We had a long drive, a very long drive, between Chicago and Grand Island, Nebraska. We must have somehow read the distance incorrectly because man those 10 hours were wicked. At first the scenery was lovely. Then it was occasionally nice. Then it was 'one freaking field after another'. Like a Roadrunner cartoon, it seemed like the same fields were maliciously passing us by.
The spirit of Halloween even entered our imagination. I had just closed the door of the car after having gone in to use the washroom. The wheelchair, as if guided by a wicked spirit hand, twisted left, twisted right, and then ran hell bent for leather at the car door behind which I was sitting screaming. It rammed against the car and was rolling back from the force only to be heading back towards me, quicker this time. Joe heard me screaming and ran over to stop the chair in it's bloodthirsty attack. The winds were wicked through that area and my wheelchair became possessed by the spirit of the wind. It was hard not to take it personally, like the chair was saying, 'would it hurt to loose a pound or two, huh, HUH?'
When it was next time for gas we ensured that we locked the chair whenever I was out of it. No more Stephen King experiences in the midst of cornfields. We were at a gas station called, oddly, 'kum and go' ... my first thought was of death - yeah, those two words describe what I would think to be the best way to leave this earth, kum ... and ... go.
It was a new store and there were two cut curbs to choose from. One into a restaurant, one into a convenience store. We entered the store and headed straight to the washroom. Back in the store, the aisle were wide and shopping was easy. We got everything we needed for the next part of the trip, if one could actually need jalapeno and process cheese roll ups that were fried crisp in a tortilla. (Maybe my wheelchair had a point.)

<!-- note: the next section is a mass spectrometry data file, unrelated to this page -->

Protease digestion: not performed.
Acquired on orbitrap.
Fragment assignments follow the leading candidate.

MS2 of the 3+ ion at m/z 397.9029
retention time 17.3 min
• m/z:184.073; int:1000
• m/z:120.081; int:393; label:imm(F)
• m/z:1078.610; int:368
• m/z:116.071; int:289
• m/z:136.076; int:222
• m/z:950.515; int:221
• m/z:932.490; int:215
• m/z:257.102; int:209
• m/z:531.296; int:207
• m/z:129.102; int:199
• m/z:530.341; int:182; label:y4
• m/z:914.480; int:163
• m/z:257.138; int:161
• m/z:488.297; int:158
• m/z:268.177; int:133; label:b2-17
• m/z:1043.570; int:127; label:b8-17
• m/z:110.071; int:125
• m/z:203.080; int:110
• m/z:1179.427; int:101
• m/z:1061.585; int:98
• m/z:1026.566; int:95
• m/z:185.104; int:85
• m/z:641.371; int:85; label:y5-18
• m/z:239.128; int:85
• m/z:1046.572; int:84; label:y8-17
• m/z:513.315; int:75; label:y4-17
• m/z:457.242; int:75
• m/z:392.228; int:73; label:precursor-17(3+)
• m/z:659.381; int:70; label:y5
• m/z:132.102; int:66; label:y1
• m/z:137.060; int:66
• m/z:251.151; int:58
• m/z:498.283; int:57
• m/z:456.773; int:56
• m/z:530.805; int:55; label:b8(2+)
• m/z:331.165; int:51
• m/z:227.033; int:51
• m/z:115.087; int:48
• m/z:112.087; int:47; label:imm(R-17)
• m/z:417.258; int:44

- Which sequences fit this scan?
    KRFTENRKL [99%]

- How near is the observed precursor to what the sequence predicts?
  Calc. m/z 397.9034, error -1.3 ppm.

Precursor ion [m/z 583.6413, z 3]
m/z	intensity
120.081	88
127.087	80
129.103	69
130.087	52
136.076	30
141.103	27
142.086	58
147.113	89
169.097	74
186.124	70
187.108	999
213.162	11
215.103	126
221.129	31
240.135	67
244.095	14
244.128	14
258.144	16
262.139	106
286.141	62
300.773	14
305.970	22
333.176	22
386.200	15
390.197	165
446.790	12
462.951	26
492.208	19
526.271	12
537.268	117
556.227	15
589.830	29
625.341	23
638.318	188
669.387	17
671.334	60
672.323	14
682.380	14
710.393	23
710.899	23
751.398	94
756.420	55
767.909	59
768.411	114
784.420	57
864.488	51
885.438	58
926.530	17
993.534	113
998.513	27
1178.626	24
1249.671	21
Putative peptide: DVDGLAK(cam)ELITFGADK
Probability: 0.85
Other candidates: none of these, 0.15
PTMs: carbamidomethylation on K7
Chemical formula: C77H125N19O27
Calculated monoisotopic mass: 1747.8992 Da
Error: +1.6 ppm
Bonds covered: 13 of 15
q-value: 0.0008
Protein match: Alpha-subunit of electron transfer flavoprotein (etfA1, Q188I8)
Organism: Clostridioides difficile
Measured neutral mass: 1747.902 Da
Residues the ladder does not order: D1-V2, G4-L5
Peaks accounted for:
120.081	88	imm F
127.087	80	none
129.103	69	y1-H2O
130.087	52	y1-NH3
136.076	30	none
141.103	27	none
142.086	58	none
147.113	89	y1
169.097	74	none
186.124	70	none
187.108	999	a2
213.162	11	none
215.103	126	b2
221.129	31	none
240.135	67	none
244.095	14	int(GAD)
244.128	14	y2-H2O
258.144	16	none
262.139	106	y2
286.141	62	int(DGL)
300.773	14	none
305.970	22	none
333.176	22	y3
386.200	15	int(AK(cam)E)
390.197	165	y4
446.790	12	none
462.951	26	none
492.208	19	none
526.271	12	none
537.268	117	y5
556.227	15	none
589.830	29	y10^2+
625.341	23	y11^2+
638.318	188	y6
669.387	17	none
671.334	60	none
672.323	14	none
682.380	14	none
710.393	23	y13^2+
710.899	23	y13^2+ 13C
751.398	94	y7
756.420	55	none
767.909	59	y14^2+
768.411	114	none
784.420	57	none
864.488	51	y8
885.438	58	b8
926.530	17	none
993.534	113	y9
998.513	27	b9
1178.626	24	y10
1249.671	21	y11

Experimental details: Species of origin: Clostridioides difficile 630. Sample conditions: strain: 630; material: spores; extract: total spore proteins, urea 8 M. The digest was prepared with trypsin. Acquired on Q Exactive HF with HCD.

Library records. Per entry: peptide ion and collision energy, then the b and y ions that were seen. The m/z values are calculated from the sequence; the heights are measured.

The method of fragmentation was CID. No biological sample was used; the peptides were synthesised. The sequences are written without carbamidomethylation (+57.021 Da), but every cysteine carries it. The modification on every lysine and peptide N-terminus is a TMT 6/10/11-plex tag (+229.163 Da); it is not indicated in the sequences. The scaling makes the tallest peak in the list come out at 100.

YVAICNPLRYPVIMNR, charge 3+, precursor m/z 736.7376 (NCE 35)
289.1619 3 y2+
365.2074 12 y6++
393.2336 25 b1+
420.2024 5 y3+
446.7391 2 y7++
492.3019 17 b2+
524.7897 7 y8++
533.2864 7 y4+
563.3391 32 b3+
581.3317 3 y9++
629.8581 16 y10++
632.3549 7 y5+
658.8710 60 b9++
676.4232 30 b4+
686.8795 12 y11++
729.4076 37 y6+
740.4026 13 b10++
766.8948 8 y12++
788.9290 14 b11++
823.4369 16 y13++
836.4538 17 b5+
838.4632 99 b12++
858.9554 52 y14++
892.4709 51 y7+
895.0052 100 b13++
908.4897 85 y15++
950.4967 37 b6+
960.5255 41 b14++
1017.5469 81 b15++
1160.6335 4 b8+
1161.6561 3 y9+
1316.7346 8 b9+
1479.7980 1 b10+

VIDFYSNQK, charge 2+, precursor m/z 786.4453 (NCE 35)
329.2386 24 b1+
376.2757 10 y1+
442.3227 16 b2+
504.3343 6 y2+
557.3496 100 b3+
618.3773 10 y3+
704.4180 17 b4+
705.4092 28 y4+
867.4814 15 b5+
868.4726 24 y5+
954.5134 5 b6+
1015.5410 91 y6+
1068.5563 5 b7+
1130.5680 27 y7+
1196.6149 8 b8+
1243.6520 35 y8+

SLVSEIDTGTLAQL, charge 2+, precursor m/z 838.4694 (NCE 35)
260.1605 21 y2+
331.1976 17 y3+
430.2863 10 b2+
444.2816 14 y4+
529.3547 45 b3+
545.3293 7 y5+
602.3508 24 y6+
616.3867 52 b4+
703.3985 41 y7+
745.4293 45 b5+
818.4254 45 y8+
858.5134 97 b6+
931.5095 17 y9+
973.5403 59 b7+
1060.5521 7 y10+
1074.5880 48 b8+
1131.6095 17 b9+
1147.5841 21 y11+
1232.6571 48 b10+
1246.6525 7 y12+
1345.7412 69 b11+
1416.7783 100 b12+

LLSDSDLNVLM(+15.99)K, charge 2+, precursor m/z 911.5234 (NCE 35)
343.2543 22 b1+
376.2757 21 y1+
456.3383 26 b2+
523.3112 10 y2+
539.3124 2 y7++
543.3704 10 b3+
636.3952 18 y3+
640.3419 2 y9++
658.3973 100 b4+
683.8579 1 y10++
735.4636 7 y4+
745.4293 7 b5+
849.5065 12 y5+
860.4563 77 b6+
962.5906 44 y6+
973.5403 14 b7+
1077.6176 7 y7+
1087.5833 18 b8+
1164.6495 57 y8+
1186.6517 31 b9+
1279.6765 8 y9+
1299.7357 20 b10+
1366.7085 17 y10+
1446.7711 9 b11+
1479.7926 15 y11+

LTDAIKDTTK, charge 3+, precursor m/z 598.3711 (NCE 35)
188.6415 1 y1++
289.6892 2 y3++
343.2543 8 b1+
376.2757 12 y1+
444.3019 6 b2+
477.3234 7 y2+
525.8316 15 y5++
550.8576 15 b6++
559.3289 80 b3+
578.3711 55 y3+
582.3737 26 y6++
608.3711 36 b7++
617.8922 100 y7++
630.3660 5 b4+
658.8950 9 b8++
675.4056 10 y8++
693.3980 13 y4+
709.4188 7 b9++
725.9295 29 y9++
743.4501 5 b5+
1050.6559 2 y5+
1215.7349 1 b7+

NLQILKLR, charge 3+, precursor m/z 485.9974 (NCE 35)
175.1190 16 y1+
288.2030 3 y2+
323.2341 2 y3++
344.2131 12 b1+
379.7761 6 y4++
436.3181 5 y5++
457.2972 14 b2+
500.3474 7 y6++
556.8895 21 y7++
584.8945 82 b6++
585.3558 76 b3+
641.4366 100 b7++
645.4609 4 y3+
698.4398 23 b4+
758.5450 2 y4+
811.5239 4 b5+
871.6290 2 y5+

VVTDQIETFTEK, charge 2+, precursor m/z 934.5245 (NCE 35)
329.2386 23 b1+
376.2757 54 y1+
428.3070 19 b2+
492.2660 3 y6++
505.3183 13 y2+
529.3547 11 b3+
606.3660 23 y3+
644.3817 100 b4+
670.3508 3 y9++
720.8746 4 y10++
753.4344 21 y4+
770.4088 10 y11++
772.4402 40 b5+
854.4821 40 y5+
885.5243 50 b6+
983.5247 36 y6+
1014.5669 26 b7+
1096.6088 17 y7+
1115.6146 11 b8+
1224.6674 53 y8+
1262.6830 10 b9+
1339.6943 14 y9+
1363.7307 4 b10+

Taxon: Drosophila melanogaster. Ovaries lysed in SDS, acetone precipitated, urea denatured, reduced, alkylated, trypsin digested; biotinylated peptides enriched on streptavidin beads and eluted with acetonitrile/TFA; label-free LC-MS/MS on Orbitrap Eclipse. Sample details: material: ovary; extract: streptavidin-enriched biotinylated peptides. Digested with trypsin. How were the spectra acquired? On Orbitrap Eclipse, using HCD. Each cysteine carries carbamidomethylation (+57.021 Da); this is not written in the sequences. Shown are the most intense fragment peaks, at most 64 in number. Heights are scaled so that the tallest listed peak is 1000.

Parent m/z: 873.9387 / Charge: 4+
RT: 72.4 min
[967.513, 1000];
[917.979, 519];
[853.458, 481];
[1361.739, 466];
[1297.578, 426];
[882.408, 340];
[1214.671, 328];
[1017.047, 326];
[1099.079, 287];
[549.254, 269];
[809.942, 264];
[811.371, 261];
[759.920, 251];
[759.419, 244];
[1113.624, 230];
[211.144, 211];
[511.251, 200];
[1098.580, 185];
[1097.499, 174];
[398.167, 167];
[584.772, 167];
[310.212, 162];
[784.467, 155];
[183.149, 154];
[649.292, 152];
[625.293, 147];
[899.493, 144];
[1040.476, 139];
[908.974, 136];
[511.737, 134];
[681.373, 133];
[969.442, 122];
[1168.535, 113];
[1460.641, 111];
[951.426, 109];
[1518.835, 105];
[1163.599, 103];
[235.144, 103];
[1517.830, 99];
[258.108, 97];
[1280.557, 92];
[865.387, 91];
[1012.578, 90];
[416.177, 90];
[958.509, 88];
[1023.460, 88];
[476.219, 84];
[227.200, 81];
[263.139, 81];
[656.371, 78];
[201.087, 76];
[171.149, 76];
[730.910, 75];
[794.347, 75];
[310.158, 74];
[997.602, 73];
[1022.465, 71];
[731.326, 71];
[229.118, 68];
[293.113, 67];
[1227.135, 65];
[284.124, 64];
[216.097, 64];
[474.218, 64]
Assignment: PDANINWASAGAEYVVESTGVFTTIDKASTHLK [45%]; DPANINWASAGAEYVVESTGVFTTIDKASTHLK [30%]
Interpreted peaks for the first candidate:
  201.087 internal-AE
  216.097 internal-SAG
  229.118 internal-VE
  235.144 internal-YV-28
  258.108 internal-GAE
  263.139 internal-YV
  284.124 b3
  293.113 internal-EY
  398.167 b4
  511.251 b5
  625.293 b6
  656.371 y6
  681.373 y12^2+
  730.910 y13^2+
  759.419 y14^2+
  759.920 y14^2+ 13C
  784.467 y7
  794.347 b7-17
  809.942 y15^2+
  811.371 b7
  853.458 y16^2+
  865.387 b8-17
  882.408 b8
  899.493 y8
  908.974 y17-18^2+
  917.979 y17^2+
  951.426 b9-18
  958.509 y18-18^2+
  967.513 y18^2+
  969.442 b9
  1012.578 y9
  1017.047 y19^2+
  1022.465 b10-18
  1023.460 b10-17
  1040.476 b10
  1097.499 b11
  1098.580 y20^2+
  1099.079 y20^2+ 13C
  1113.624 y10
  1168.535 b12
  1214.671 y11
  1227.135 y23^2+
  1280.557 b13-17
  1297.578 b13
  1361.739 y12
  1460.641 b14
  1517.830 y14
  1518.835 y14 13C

One of the staff helped us carry stuff to the car. She confessed that when she started there she thought the cut curbs were silly and the managers insistence that the aisles be wide enough for people in wheelchairs to get around were simply misguided (that's not exactly how she put it). Then I came into the store and she saw me leisurely pushing around the store going up and down aisles picking up stuff. She got it instantly, she said, 'Its just the way we can say 'welcome' to the store, 'glad you are here' ... isn't it.'
I told her that most stores did not have managers that insisted on welcome. My bet that if he is welcoming to me, he'll be welcoming to all, and probably be overall an good boss. She thought for a second, and said, 'you know he is, my husband says that Glen is kind right through.'
And that's it isn't it. Those with the capacity of welcome, the capacity to think of people yet to come and to prepare to make them comfortable, that's the indicator of someone with great soul and great heart. We're going to try and stop there on the way back for gas. We figure if he bothers to say welcome, we should stop and shop as a way of saying, 'thank you'.
Kum and Go, because of that experience, I will, as often as possible.